Statistics:  SOCI 6300 (Graduate Statistics I), SOCI 6301 (Graduate Statistics II),
                         or an approved Independent Tutorial.

Students are strongly advised to take Classical Social Theory in their first semester of graduate school and to take Contemporary Theory after completion of Classical Social Theory.   M.A. students are strongly advised to take SOCI 6100 to meet the 3-credit theory requirement; PhD students are required to take SOCI 6100 and SOCI 6101.  These two courses, Classical Social Theory and Contemporary Social Theory, form the basis for the doctoral comprehensive exam in theory.

PhD comprehensive exams: More detailed information is available in the Department Handbook and on file in the Department office.  The purpose of the exam is to ensure a comprehensive grasp of the discipline with particular emphasis on the area of primary concentration or specialization, and to aid in the preparation of well-prepared and articulate teachers and researchers.  The Ph.D. comprehensive examination is offered each Spring semester. The written examination has four major parts:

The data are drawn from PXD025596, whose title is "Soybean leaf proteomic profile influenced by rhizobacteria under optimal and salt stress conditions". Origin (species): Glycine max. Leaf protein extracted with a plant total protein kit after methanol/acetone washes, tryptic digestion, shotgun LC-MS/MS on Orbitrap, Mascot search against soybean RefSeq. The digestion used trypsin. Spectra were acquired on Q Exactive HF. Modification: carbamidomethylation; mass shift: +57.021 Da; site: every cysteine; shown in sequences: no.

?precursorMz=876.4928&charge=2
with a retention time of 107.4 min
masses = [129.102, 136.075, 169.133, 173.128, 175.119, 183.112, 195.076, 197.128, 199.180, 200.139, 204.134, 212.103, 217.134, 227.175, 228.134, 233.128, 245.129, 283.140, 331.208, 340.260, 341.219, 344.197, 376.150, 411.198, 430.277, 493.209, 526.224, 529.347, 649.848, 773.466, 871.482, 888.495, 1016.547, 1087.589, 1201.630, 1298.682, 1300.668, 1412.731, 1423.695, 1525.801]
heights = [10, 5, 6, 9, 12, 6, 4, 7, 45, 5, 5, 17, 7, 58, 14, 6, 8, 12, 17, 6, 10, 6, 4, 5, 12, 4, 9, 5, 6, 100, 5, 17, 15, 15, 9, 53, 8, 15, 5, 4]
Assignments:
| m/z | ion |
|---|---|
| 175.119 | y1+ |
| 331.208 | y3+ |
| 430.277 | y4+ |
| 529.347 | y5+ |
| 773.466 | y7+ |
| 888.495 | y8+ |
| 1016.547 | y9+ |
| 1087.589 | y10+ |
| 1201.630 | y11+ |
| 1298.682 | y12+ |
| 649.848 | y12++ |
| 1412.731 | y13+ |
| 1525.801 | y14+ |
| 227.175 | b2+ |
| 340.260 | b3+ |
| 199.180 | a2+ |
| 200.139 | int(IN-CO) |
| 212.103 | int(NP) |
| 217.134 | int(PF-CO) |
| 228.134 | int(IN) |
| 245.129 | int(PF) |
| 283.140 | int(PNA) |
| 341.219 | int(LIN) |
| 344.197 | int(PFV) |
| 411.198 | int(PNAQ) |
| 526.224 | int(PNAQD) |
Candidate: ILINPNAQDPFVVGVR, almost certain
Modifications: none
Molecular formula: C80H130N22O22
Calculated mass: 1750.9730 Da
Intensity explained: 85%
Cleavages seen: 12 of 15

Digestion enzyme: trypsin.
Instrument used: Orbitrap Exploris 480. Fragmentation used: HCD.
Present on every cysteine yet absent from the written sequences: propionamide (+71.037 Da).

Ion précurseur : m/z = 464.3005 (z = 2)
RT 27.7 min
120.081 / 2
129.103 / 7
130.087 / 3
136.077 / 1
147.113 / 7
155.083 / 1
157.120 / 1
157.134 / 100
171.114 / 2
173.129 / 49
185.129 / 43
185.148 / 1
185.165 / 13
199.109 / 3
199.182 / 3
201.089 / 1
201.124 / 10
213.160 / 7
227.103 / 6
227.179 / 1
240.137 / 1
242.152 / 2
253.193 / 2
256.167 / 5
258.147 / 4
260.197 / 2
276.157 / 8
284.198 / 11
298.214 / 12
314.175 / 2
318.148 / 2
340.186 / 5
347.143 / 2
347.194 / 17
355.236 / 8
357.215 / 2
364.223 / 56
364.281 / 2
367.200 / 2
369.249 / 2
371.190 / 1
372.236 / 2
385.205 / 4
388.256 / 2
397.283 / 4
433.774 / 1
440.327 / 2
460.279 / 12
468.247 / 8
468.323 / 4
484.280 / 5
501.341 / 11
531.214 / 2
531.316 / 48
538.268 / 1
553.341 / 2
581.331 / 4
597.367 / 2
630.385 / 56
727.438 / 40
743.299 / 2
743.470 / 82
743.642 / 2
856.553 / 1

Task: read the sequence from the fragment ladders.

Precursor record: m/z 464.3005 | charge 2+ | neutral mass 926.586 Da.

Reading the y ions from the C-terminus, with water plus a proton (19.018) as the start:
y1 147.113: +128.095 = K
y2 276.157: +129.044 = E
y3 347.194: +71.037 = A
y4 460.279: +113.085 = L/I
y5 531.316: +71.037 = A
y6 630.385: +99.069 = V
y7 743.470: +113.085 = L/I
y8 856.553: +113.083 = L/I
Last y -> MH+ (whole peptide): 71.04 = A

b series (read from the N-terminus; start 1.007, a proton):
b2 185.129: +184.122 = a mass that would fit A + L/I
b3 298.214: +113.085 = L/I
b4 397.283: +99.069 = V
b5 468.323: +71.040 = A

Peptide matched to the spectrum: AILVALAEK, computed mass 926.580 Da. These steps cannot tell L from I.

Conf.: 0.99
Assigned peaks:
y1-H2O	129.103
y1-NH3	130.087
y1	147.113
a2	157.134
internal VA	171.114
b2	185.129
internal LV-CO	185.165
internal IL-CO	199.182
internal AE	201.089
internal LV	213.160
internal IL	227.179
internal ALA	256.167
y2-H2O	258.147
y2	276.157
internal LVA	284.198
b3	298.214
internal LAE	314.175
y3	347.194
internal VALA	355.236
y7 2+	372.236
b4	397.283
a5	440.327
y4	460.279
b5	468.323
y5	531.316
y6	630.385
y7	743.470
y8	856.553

1. A two-hour Theory examination.

2. A two-hour examination focusing on Methods and Statistics.

3. Part 1 of the Specialization examination will be a two-hour examination given on the day following the examinations in Theory and Methods/Statistics.

4. Part 2 is a take-home examination designed with the candidates expressed research interests in mind, but not limited to a proposed area of thesis research. The take-home examination is to be returned to the department secretary one week from the day it was distributed. Books and class notes may be consulted for this examination, but, with the exception of seeking clarification from a member of the comprehensive committee, no direct aid from another person should be sought or accepted.  An oral examination will also be scheduled which covers all parts of the comprehensive written examination, including the take-home.

Dissertation proposal and defense: A formal oral defense of the dissertation proposal is required.  The dissertation proposal serves two functions:  to define the parameters of the question to be asked, and to elucidate the means by which the posed question will be answered.  The test of a well-constructed proposal lies in its ability to perform these two functions successfully. The degree is completed upon the successful defense of the dissertation and presentation of the dissertation to the Dean’s Office.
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For descriptions of recent courses please visit Fordham's Online Course Catalog or review on program website.